Background and Aims: The prevalence of retinal haemorrhages after convulsions is not well established. As these haemorrhages are considered characteristic of child abuse, we investigated their occurrence after convulsive episodes to see whether the finding of haemorrhage should prompt further investigation.
Methods: Prospective study of 153 children (aged 2 months to 2 years), seen in the emergency department after a convulsive episode. After a thorough history and physical examination, a retinal examination was performed by an ophthalmologist. If findings were positive, further investigation was undertaken to rule out systemic disorder or child abuse.
Results: One child was found with unilateral retinal haemorrhages following an episode of a simple febrile convulsion. A thorough investigation uncovered no other reason for this finding.
Conclusion: Retinal haemorrhages following a convulsive episode are rare. Such a finding should trigger an extensive search for other reasons, including child abuse.
- retinal haemorrhage
- child abuse
Statistics from Altmetric.com
Retinal haemorrhages in infancy and childhood are important clinical findings. They may result from a variety of systemic diseases as well as accidental and non-accidental injuries. In the absence of the former, the clinical sign of retinal haemorrhages is suspicious of physical child abuse.1,2 It has been suggested that retinal haemorrhages with no sign of disease are sufficient to diagnose child abuse.1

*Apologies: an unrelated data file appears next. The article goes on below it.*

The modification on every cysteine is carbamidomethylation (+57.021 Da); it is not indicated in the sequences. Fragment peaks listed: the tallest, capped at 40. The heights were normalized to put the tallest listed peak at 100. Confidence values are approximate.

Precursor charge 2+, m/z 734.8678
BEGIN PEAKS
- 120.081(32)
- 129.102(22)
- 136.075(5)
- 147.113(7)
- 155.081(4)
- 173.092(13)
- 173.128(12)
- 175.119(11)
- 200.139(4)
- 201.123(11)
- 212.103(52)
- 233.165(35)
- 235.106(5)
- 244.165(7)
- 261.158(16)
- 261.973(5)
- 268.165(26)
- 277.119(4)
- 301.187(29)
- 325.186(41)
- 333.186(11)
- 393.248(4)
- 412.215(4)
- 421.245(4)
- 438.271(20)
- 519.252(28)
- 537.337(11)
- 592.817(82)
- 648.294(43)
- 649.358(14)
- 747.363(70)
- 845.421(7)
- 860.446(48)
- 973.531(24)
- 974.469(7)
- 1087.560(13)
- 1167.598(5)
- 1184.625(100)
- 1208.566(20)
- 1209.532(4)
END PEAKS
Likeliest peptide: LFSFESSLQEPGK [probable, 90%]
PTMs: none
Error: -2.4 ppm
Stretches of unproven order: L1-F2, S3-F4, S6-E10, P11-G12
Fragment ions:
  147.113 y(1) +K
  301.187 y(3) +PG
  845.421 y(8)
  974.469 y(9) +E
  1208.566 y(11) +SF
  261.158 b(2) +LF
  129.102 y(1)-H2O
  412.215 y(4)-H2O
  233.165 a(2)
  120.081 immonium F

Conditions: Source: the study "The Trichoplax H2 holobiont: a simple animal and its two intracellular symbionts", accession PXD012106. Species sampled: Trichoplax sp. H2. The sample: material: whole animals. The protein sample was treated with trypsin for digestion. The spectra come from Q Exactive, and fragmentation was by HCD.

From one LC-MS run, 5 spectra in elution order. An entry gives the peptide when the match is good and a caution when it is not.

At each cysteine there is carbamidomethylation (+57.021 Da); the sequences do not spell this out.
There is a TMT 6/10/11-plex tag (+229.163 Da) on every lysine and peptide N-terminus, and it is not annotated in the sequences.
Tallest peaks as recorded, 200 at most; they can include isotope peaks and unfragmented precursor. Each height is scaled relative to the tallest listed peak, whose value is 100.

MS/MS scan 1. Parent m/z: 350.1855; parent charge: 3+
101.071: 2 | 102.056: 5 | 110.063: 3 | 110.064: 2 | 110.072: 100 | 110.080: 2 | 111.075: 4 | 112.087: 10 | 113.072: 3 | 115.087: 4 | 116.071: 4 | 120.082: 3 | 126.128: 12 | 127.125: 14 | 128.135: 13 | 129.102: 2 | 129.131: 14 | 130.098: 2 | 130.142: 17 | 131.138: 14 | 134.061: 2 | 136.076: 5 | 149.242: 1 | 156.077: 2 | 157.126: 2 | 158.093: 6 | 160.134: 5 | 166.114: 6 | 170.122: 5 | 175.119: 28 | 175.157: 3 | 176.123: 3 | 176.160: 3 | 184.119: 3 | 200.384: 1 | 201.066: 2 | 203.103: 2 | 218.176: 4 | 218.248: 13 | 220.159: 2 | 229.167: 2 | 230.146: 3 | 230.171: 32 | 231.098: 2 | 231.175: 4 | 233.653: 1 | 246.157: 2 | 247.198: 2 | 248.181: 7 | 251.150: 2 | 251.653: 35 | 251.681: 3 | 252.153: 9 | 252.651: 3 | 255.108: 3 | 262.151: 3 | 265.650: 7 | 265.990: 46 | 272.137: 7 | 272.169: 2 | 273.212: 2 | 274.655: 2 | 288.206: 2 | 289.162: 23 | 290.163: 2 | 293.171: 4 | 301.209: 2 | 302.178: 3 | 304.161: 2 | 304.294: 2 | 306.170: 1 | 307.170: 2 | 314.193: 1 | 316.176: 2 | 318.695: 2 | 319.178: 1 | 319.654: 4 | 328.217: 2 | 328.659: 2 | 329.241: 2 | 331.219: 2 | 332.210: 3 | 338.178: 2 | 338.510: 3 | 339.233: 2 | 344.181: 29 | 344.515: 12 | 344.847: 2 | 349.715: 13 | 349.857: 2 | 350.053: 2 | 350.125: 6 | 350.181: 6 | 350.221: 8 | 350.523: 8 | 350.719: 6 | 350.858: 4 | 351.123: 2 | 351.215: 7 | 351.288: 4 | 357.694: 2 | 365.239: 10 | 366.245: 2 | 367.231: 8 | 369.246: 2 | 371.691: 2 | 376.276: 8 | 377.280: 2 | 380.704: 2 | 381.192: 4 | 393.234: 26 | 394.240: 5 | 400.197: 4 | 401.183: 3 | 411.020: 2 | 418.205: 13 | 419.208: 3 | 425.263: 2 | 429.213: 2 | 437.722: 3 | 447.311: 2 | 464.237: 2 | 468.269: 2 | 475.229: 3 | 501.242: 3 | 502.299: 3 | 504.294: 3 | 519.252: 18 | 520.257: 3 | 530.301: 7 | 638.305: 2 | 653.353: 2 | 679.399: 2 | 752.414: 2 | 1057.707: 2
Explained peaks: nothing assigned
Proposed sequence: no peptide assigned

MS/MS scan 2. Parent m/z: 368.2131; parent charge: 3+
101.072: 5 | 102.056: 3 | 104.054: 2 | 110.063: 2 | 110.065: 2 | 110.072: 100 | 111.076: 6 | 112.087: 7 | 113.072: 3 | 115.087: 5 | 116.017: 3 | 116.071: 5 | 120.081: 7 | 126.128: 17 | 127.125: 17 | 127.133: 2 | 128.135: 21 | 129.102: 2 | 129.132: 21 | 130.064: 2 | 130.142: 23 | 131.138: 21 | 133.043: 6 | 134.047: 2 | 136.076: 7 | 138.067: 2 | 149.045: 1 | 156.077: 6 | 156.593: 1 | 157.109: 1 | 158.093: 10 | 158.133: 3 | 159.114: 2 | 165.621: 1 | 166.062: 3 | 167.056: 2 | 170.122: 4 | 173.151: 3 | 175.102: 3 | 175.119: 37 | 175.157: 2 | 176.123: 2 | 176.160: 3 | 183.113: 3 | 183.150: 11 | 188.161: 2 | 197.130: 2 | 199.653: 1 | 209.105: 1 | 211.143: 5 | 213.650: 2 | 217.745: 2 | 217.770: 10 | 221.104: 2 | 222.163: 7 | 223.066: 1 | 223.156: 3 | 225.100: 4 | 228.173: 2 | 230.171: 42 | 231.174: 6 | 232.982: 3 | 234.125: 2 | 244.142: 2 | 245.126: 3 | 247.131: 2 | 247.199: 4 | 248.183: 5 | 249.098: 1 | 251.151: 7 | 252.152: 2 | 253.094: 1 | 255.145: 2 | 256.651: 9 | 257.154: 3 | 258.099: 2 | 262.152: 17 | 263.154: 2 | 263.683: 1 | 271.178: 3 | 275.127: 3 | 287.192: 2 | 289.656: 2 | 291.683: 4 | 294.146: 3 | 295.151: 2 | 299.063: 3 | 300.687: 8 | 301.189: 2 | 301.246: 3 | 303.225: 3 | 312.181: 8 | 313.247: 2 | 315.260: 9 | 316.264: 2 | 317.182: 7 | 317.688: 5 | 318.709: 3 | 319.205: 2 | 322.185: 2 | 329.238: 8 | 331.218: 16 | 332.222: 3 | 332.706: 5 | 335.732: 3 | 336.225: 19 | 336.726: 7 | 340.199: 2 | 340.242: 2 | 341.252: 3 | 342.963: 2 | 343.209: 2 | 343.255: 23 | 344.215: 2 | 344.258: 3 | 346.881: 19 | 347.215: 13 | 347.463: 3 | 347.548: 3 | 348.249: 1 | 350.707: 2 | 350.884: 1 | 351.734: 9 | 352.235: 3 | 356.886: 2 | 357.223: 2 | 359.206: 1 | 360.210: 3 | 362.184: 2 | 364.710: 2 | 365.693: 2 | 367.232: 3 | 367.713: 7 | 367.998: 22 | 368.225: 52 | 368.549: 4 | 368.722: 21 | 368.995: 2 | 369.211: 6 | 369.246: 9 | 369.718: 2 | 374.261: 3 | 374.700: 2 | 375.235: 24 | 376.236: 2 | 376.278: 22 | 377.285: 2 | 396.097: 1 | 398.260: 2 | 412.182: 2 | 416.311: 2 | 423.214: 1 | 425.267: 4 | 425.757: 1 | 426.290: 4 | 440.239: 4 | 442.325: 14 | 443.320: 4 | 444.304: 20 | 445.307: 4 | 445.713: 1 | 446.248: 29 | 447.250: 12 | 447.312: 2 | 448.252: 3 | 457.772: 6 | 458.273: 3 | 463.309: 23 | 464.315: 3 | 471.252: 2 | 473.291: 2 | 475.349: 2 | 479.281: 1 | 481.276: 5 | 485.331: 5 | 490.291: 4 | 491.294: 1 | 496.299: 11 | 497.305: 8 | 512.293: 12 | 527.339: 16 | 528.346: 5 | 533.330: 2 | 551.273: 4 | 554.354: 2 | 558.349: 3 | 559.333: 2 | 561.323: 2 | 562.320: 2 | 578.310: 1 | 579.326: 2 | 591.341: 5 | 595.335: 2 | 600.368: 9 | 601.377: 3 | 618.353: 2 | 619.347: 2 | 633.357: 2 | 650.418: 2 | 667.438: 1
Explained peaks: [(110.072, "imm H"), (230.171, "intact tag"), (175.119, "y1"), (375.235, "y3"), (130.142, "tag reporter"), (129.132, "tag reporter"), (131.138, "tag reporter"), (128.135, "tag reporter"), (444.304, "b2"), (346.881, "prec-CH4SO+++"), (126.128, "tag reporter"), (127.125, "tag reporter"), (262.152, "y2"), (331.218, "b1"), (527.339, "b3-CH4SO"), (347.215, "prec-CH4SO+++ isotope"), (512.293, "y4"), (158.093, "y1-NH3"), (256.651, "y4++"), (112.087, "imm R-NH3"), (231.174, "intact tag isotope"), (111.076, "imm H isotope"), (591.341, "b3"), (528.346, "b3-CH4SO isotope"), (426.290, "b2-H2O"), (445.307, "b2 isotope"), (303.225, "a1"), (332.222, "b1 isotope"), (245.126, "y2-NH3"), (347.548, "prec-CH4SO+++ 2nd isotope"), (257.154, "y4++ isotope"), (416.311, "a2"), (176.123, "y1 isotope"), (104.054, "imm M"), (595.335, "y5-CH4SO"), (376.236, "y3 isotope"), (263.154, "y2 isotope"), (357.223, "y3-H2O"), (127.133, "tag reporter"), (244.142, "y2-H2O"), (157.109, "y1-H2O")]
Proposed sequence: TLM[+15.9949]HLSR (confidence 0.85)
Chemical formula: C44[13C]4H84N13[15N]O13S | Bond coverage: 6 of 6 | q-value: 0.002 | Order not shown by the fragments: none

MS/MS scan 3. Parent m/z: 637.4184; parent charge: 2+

The prevalence of retinal haemorrhage after convulsions remains unclear. Studies have concluded that the chances of developing haemorrhage after convulsions are low,3,4 but these studies were too small to rule it out. We therefore conducted a large prospective study to estimate better the prevalence of this sign in children with convulsions. Our purpose was to help clinicians deal with a child presenting with retinal haemorrhages after a convulsion: must child abuse be ruled out or is the diagnosis of post-convulsion retinal haemorrhage firm enough to explain the findings?
PATIENTS AND METHODS
Children aged 2–24 months presenting to our paediatric emergency medicine department with a diagnosis of convulsions between November 1998 and June 2000 were included in the study. Children with a history of trauma, suspected child abuse, or cardiopulmonary resuscitation were excluded. All study subjects were full term, previously healthy infants.
A detailed history was taken to categorise the nature of the disorder, the duration and clinical expression of the seizure, and any associated resuscitation or injury. A seizure was classified as febrile if it was accompanied by fever without evidence of bacterial intracranial infection or a history of non-febrile seizures. Febrile seizures were divided into simple and complex: they were considered simple if they lasted less than 15 minutes, were generalised, and did not recur within 24 hours.